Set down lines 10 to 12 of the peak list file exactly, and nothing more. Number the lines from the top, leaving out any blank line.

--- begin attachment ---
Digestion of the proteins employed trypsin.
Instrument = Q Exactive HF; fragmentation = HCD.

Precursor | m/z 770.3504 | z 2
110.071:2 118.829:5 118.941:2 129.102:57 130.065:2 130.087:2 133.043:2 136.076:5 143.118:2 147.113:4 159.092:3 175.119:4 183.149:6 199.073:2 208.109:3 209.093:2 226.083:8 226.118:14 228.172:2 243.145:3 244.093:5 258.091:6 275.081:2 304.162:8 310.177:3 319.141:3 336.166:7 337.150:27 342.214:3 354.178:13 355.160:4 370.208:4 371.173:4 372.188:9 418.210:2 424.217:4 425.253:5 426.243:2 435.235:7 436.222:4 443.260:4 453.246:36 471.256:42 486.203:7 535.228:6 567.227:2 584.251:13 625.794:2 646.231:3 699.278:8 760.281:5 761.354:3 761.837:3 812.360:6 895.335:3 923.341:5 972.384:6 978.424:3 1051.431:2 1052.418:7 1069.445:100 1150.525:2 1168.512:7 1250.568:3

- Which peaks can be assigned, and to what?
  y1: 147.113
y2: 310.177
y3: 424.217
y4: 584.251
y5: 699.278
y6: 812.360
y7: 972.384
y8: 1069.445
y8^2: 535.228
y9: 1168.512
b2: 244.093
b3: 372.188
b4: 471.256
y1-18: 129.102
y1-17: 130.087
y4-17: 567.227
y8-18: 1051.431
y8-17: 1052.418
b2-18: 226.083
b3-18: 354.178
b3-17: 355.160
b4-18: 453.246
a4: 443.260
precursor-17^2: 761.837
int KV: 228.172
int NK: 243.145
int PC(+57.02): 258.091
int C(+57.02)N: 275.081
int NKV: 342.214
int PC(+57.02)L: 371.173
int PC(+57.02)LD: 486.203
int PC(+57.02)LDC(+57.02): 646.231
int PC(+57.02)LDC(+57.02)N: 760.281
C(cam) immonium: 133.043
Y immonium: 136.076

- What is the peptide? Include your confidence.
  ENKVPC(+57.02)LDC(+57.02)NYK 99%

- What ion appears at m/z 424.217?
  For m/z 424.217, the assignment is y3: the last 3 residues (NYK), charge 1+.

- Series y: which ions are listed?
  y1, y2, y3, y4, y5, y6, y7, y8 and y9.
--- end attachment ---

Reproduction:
y5: 699.278
y6: 812.360
y7: 972.384